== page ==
By J. Craig Robertson (auth.)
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Additional info for A Guide to Radiation Protection
Hence the energy of the neutron is transferred to the material in which it is captured. Neutrons can also transfer some of their energy to the material by 'bouncing ofr the nuclei in a manner similar to two billiard balls. In this case the neutron is not absorbed but continues on its way with less energy. For example, the transfer of energy from neutrons to the tissue of the body is the result of the neutrons colliding with the protons which form the nuclei of the hydrogen atoms present in the tissue.
Monitor the surface when dry. If a solid spill occurs, cover the spill with damp tissues and again mop up and monitor the surface. Should there be any contamination, the Code of Practice for the Protection of Persons Exposed to Ionising Radiations in Teaching and Research suggests the following methods for decontamination (1) Spilt liquid should be absorbed on paper tissue or 'Vermiculite'. Where dry material has been spilt and there is loose particulate contamination, the best method of decontamination may well be the application of a strippable coating by brush or spray.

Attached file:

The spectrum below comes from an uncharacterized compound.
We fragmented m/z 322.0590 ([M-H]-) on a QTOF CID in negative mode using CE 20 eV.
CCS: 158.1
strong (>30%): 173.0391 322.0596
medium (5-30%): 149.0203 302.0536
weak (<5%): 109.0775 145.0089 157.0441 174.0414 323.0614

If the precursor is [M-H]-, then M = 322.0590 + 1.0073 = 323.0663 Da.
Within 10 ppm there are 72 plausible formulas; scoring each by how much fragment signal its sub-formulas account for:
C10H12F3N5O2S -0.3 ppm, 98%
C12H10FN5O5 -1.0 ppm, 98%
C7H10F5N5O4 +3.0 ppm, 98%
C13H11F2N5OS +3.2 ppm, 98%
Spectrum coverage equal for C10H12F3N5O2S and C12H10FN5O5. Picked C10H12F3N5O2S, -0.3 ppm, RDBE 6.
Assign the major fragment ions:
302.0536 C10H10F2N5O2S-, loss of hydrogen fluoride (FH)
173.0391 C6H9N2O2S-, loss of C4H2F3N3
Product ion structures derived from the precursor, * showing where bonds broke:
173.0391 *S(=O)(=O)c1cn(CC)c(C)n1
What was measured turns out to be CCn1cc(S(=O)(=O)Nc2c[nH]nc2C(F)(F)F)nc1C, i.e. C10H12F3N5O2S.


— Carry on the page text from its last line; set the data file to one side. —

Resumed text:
The quantity obtained when the absorbed dose in rads is multiplied by a quality factor is known as the dose equivalent or rem. Following the International Committee on Radiological Protection this is most often called the dose, as in chapter 1 for example. Thus dose equivalent (rem) is obtained by multiplying the absorbed dose in rads by the appropriate quality factor. 1. P. 1 Type of radiation Use of quality factors Quality factor Energy of radiation 2·5 10 All energies. For very low energy (J particles with energy not greater than 0·03 MeV the QF is increased to I · 7 Energy less than 0·01 MeV All energies of alpha particles X-rays, y-rays, (J particles Slow neutrons Fast neutrons, alpha particles Let us see how the rem is used in any given situation.
A Guide to Radiation Protection by J. Craig Robertson (auth.)